Promoting equity in nutrition health for children in The Gambia
As COVID-19 threatened to disrupt nutrition services, UNICEF intervened to avert a possible crises.
Good nutrition is the bedrock of child survival, health and development. Well-nourished children are better able to grow and learn, to contribute to their communities, and to be resilient in the face of disease, disasters and other crises.
But for many children suffering from malnutrition, the reality is stark. In The Gambia, for example, about one in every five children aged 0-5 years suffers from stunting – an irreversible condition that hinders the physical and cognitive growth of children.
“Malnutrition in all its forms remains a major challenge in The Gambia,” said Dr Ahmadou Lamin Samateh, Minister of Health of The Gambia. “According to data from UNICEF, many children, especially in rural areas, are poorly nourished.”
To protect children from malnutrition-related deaths, UNICEF has stepped up its support to the Ministry of Health and the National Nutrition Agency across a wide range of activities and interventions. With funding from the Italian Agency for Development and Co-operation, UNICEF recently handed over more than three thousand cartons of lifesaving nutritional supplies to the Ministry of Health. The ready to use therapeutic food and milk will support the continuation of Severe Acute Malnutrition (SAM) treatment services for more than 7000 children across The Gambia.
“These supplies will help severely malnourished children to gain weight rapidly while ensuring essential vitamins and micronutrients are provided during these critical physical and intellectual growth periods of infants and young children,” Minister Samateh said. “The consumption of this ration by SAM children, coupled with other interventions, are the leading contribution to the reduction of malnutrition in The Gambia. I would like to take this great opportunity to thank UNICEF for always supporting the Gambian children, especially malnourished ones to live a sound life.”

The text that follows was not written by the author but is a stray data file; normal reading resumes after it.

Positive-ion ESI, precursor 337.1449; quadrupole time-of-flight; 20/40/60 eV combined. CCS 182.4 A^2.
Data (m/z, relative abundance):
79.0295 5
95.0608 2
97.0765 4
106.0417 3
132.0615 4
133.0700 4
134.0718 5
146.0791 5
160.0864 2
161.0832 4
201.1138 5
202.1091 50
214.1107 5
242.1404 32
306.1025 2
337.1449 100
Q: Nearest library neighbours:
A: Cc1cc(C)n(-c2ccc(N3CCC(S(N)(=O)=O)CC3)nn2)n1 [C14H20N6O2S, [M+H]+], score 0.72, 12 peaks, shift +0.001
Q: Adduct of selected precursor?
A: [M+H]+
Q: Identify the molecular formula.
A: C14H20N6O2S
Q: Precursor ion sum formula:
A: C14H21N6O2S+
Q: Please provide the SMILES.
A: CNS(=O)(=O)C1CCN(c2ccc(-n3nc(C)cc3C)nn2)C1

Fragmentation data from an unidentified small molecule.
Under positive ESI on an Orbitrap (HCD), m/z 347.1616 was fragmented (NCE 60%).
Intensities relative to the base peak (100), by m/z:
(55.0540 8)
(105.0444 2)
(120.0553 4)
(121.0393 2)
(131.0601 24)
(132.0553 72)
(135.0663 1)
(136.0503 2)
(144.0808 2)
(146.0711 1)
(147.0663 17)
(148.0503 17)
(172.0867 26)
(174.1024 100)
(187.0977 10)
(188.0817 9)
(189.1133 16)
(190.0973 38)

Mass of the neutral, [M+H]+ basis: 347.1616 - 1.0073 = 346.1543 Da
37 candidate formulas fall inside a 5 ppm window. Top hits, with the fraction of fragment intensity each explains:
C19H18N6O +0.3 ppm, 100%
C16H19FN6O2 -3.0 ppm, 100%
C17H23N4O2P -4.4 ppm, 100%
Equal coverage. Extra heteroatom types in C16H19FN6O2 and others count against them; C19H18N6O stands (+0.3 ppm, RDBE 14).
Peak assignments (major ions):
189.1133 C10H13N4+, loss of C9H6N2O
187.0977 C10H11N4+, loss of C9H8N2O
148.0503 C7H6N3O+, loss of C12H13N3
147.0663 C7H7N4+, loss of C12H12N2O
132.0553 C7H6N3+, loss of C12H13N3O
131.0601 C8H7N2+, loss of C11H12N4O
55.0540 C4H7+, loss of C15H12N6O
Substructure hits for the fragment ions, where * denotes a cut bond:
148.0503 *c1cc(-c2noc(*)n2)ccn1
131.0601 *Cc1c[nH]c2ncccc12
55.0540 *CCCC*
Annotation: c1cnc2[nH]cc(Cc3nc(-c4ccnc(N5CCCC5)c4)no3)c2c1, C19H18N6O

These supplies will help severely malnourished children to gain weight rapidly.
UNICEF, a leading advocate for early initiation of exclusive breastfeeding, is also supporting the country’s Integrated Management of Severe Acute Malnutrition programme and training of mothers to monitor the nutritional status of their children. But amidst COVID-19, fears run deep that most of the gains registered in reducing malnutrition could be reversed by the pandemic.
“It is estimated that more than 9000 children will suffer from severe acute malnutrition due to food insecurity and the effects of COVID-19 in The Gambia in the coming year”, said Gordon Jonathan Lewis, UNICEF The Gambia Representative. “This makes Integrated Management of Acute Malnutrition (IMAM) program an important life-saving component of primary health care services in The Gambia.”
Between 2016 and 2019, more than 18,000 children between ages of 0-5 were admitted and treated for Severe Acute Malnutrition in The Gambia. With an average recovery rate of 88%, the lives of more than 16,000 children were saved.
“Going forward, I would encourage the Ministry of Health and the National Nutrition Agency to include the IMAM program in the primary health care initiative,” Mr Lewis noted. “In addition, critical nutrition supplies should also be included in the country’s list of essential drugs as a sustainable means of addressing malnutrition.”